Here are 15 summer activities to help your child appreciate nature  and 10 nature activities you can do with kids (while social distancing!)
Taking risks. 
Children need to take some risks. As parents, this makes us anxious; we want our children to be safe. However,
risky play gives children the opportunity to extend their limits and learn life skills. Movements such as, swinging, climbing, rolling, hanging, sliding are essential for their motor skills, balance, coordination, and body awareness. Risk also allows children to push themselves to the limits of their capabilities and to learn boundaries in a safe environment supported by parents.

DIY Outdoor Obstacle Course

During this time when playgrounds are closed consider building a DIY obstacle course, inspired by the video below! You probably won't have have access to piles of wood pallets, ziplines, or enough lumber to build a warped wall, but click on the button below for inexpensive everyday items that you can use to get your kids started creating an obstacle course of their own! ...

Full Image
The beauty of this video is how it showcases both the benefits of risky play and the tremendous potential that our children have for mastering movement. 
Promotes Positive Mental Health
Nature-based recreation has a strong potential to improve mental health outcomes for children and adults in areas of general well-being, resilience, restoration, and learning. It also has potential for decreasing symptoms of anxiety and stress by reducing levels of the hormone cortisol in the brain. Research states that it can reduce stress and anxiety by as much as 28% in children.

Nature Activities

So while screen time may be easier and a more popular choice with your children, it is important to set aside time for outdoor play!

 Here are some fun nature based activities for children created by Habitat Conservation Trust Foundation. 

Free Veggie Plants! 

LifeCycles and Farm to School BC are excited to offer two more weeks of vegetable seedling distribution for SD61 families and staff as part of the City of Victoria's "Get Growing" initiative!  Last week, we distributed over 6000 seedlings to nearly 700 families, and supported school gardens with several hundred more plants!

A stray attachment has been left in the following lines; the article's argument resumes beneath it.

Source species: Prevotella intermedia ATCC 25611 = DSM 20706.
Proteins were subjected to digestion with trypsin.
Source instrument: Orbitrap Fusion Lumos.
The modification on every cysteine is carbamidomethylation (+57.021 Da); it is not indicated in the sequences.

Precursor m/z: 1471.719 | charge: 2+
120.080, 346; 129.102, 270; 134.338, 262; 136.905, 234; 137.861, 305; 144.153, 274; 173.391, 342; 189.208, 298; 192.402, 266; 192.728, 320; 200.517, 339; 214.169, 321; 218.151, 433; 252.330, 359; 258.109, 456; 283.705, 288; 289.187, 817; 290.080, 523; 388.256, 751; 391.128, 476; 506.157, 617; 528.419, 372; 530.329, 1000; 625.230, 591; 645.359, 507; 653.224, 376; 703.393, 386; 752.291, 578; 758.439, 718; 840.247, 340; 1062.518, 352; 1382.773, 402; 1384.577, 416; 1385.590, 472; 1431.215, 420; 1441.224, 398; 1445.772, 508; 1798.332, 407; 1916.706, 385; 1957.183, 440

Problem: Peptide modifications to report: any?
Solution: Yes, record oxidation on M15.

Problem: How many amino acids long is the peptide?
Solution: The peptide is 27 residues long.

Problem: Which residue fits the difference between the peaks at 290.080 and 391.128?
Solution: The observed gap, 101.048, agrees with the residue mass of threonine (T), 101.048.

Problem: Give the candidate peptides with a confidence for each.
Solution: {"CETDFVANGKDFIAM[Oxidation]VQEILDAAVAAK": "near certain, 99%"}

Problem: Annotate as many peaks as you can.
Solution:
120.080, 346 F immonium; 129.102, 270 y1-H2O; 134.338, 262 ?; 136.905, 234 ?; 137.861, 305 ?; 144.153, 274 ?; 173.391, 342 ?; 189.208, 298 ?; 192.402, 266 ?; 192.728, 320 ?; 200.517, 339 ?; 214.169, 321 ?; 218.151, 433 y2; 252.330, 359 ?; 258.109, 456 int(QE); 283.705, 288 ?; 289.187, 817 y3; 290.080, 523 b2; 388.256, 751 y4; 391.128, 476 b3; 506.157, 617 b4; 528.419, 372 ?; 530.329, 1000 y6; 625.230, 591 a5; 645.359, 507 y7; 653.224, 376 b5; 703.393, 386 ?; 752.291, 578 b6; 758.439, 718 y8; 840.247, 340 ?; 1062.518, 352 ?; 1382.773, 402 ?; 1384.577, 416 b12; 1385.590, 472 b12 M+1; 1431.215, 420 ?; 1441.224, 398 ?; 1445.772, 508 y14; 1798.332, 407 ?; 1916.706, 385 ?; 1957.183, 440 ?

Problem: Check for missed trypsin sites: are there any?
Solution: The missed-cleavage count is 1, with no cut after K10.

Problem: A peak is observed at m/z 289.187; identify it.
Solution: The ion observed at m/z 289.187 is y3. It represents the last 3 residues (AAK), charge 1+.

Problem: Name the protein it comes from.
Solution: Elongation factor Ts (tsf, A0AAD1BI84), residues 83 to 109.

Did you pick up plants last week?  If so, visit the
 Growing Together website to learn more about how to care for your seedlings! This site has video tutorials and growing tips specific to our region.
From June 1- 4, we will have the following plants available: cucumber, zucchini, squash, chard, basil, parsley, lettuce

For the next two weeks, there will be a limit of 6 plants per household. Check out the poster for distribution locations and times.
For more information about this initiative, visit: LifeCycles Project
Full Image
Full Image
Click the button below for a comprehensive list of Community Services and their availability during the pandemic.

Learning Resources
The Ministry of Education site contains excellent information on learning at home and resources for families
The Greater Victoria School District provides learning opportunities for elementary, middle and secondary age students.
TedED - Parents can sign up for grade specific daily lessons on any subject imaginable.  Fun and engaging!
BCTF - Aboriginal Education Teaching Resources
Indigenous Educational Resources

  Learning Resources for Students with Complex Needs

Food Resources for Families 

Full Image